Passive Ligation, Active Results by Dr. Todd Bovenizer

Dentaltown Magazine

These case studies illustrate treatments where passive self-ligating brackets made the best choice

by Dr. Todd Bovenizer

Life is all about choices. We have the opportunity to choose where we live, whom we become friends with, where we’ll go to school, what we’ll study—the list goes on and on. These choices have consequences, both positive and negative, for us and those around us. While it’s impossible to avoid the risks often associated with making a choice, our decisions are typically made with great intention, consideration and thought. We weigh the pros and cons and come to a solution that we think will deliver the best end result.

Business decisions—and, in our case, treatment choices—are no different. When reviewing a patient case, we deliberately assess the problem, vet solutions, discuss pros and cons with the patient and ultimately come to a decision that will give both parties (doctor and patient) a desired final smile and guided occlusal result.

In orthodontics, we know that there is by no means a one-size-fits-all option. Some patients may be better suited for clear aligners, and some will benefit from fixed appliances. In my hands, a passive self-ligating system with high-tech light-force archwires and minimally invasive treatment protocols has proven to deliver consistent results. One thing in common with just about all cases is the patient’s desire for aesthetics, convenience, a minimal number of appointments, comfort and speed of treatment. I have leveraged a variety of techniques and mechanics throughout my professional career, but the following cases and analysis support and portray passive self-ligating (PSL) bracket systems, which have consistently delivered beautiful finishes across a variety of cases.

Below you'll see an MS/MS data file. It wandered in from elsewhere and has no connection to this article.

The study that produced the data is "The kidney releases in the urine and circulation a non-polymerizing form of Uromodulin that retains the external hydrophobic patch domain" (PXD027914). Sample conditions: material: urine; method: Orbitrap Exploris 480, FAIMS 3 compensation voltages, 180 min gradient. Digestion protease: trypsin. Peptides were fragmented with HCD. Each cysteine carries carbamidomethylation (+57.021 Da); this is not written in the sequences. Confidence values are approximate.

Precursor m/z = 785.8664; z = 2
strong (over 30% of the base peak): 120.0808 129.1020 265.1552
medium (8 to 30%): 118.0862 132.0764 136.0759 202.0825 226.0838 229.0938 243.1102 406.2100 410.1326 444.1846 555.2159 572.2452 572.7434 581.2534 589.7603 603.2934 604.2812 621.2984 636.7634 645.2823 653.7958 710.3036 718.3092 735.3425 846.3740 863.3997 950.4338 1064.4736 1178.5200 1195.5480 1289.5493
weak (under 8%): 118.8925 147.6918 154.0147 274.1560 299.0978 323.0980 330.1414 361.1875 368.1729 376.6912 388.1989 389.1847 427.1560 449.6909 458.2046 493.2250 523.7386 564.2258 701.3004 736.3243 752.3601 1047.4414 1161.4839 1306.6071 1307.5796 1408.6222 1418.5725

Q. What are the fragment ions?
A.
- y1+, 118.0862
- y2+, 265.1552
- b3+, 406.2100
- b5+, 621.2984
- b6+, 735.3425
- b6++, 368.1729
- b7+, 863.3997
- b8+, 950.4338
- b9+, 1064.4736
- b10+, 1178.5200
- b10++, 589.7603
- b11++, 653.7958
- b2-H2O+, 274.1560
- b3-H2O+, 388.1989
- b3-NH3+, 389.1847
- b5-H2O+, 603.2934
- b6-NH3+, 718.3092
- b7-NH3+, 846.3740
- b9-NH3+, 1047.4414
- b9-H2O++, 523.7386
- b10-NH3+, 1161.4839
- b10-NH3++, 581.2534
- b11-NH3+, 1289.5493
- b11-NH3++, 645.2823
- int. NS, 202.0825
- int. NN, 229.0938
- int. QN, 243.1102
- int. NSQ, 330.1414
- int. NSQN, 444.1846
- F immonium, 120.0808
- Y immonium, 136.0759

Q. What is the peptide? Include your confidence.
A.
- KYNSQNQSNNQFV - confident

Passive self-ligation